Every year, Alabama farmers suffer $50 million to $100 million in crop losses due to feral swine damage.
A new publication from Mississippi State University Extension Service and Alabama Cooperative Extension System aims to arm farmers in the fight against feral swine damage to lower annual crop losses. The book includes a brief history of feral swine in the U.S. and detailed information on trapping and management.
“Feral swine are a nuisance to farmers, and they carry diseases that pose a threat to humans and other animals,” said William Green, commodity director for the Alabama Farmers Federation. “This book provides practical information farmers can use to hopefully stop the spread of feral hog populations and keep them off their farms.”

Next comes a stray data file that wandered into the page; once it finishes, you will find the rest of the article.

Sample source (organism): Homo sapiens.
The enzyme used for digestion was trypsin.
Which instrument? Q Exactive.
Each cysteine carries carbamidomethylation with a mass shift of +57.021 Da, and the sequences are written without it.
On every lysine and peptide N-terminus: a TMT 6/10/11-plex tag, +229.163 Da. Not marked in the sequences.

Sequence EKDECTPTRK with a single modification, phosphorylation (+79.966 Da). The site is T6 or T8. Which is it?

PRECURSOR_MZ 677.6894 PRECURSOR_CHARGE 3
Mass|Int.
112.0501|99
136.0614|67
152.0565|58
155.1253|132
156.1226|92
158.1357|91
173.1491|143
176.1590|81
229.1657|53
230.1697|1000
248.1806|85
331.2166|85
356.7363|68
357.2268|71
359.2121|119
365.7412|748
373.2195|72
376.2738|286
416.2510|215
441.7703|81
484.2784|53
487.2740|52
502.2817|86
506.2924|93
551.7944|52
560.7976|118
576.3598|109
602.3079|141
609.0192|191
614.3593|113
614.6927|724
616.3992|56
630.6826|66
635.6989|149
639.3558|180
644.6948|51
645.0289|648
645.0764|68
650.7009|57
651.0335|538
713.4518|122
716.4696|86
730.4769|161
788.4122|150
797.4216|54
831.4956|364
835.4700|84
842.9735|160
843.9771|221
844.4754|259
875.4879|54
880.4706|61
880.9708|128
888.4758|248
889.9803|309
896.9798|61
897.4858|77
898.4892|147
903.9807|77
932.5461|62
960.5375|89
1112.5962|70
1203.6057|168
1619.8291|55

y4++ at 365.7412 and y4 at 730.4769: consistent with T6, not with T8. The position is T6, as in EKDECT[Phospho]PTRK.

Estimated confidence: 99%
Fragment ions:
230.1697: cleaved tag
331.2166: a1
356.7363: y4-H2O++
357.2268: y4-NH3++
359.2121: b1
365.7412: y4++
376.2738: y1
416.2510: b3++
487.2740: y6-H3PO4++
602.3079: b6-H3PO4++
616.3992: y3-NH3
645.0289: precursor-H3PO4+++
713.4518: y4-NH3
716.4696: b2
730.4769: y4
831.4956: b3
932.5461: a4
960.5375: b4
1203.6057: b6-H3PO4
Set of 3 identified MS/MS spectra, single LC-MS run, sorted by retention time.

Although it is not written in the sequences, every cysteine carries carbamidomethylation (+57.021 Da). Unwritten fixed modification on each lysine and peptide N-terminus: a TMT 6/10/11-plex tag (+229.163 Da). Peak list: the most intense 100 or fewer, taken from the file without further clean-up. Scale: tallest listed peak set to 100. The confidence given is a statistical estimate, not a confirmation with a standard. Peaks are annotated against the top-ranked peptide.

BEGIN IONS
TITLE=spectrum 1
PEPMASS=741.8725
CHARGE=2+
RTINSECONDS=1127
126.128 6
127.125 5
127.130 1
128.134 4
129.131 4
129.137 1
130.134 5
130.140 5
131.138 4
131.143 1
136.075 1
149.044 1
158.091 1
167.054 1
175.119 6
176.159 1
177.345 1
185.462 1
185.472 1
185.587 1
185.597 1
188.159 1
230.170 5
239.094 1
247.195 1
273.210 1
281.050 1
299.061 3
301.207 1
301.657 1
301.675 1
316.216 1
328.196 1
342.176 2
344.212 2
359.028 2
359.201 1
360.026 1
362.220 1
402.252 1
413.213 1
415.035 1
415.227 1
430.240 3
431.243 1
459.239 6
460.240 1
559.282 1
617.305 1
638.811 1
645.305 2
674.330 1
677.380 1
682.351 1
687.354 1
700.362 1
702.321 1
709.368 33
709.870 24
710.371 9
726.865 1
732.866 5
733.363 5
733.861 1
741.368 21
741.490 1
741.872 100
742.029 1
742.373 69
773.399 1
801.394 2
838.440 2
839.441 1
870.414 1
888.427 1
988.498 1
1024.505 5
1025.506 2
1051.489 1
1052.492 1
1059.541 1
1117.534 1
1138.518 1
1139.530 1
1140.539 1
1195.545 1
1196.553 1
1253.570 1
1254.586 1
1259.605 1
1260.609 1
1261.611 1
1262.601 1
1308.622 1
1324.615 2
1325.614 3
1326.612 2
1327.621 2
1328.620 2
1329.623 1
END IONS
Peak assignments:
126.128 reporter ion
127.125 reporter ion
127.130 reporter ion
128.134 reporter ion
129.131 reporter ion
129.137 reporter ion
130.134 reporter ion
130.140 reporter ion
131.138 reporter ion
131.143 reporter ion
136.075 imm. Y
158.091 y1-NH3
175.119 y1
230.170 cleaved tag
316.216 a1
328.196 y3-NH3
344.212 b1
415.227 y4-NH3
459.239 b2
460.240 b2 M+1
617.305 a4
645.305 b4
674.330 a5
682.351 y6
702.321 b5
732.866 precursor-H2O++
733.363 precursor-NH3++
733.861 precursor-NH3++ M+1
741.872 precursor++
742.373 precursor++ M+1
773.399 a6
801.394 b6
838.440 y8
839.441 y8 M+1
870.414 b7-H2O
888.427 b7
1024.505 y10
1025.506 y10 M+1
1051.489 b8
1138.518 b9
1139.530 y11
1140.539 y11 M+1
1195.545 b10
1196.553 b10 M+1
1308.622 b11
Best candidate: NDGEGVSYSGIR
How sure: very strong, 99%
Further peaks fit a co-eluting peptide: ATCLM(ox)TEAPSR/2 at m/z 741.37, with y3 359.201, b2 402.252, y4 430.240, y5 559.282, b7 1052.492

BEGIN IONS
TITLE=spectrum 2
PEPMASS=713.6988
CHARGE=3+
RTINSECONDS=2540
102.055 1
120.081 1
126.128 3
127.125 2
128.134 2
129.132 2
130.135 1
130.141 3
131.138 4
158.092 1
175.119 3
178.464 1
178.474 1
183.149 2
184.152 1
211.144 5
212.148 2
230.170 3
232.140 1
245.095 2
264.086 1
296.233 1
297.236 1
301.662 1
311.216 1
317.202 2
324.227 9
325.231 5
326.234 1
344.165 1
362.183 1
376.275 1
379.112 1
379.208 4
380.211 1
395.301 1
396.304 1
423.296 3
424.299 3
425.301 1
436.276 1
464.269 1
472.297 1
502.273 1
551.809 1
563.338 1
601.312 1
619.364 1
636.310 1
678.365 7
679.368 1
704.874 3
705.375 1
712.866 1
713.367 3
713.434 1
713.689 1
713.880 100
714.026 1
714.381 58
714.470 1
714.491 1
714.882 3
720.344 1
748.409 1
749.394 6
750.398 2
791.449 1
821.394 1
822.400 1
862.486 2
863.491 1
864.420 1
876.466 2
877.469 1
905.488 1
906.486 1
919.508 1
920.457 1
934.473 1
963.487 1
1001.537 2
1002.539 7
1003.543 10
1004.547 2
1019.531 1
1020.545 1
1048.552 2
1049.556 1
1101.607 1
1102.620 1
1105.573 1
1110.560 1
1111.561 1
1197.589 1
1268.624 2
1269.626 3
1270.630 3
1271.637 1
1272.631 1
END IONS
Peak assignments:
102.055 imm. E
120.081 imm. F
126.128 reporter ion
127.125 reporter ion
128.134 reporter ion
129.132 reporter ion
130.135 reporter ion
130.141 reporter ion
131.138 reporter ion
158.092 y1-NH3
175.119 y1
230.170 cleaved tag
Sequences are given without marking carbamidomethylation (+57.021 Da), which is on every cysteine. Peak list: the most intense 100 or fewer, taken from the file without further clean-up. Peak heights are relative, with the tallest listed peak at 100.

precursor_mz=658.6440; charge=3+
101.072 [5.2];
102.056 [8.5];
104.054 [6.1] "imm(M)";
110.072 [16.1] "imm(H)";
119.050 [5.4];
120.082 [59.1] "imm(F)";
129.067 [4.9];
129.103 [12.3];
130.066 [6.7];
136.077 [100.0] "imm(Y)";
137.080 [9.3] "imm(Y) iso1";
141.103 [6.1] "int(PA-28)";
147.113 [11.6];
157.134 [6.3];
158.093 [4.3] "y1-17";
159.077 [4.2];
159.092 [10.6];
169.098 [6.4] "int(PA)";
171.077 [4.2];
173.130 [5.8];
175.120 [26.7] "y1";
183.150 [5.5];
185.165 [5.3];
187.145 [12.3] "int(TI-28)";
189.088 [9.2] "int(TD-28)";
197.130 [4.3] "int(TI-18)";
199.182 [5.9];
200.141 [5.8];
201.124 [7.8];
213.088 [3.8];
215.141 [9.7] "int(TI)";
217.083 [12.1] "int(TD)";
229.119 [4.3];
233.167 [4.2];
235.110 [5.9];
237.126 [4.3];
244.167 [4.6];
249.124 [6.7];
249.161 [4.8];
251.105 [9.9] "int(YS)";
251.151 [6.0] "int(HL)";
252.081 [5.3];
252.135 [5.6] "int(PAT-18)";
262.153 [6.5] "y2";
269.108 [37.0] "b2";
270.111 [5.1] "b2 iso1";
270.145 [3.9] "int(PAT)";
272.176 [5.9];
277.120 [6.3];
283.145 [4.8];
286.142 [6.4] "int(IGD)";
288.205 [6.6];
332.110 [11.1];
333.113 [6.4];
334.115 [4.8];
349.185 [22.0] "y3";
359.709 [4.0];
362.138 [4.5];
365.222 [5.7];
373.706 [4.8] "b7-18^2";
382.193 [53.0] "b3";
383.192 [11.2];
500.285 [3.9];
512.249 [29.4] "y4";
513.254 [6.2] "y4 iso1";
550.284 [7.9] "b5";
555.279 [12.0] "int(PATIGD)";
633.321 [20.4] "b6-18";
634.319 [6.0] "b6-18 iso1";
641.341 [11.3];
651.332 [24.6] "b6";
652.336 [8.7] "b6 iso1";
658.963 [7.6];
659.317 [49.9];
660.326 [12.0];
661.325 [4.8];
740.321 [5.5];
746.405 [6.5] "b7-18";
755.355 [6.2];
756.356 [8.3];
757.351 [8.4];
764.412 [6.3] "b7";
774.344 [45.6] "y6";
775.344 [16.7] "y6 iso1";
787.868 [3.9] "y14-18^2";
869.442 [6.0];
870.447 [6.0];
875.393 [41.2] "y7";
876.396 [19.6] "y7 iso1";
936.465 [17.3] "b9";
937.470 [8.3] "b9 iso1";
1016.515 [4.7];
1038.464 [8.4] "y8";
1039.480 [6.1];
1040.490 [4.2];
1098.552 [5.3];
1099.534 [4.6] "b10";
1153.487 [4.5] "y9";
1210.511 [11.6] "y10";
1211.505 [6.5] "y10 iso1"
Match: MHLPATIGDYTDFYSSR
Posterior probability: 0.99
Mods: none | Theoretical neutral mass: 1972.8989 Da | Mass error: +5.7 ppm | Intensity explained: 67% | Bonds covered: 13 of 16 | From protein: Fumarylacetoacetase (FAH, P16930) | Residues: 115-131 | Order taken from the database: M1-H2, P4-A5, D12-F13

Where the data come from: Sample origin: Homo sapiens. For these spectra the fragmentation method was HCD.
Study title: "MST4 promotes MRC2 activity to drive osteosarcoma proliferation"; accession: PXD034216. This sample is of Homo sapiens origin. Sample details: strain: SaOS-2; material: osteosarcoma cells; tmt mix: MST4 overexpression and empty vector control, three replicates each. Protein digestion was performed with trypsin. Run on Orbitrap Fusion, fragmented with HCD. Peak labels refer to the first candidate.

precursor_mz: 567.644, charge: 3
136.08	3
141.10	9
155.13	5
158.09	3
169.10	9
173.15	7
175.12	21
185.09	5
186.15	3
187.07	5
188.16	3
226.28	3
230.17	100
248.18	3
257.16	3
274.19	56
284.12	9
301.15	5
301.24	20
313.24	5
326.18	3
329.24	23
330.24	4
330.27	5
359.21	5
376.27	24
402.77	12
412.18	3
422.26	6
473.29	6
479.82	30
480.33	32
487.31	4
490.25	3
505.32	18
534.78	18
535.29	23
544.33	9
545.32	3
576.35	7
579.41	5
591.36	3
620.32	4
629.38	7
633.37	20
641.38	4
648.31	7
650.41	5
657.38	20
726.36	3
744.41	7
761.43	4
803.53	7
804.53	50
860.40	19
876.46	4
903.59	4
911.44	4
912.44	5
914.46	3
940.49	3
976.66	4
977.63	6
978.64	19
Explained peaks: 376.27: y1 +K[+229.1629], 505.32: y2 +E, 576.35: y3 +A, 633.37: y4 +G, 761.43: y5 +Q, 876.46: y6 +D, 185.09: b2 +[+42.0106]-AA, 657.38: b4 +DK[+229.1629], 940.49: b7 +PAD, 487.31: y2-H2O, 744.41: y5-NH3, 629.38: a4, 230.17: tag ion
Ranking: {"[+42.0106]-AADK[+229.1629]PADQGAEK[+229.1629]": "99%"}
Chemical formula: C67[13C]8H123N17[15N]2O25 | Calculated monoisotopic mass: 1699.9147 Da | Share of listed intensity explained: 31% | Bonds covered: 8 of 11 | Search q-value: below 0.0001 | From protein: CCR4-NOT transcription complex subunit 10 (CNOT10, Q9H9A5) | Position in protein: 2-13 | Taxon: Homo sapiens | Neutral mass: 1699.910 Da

Wild pigs can adapt to different climates, which has allowed them to move from mostly southeastern states in 1988 to northern states, including Wisconsin, Michigan and New Hampshire, by 2013. They reproduce at a fast rate and have very few natural predators.
Click here to view the online version of the book, “A Landowner’s Guide for Wild Pig Management: Practical Methods for Wild Pig Control.”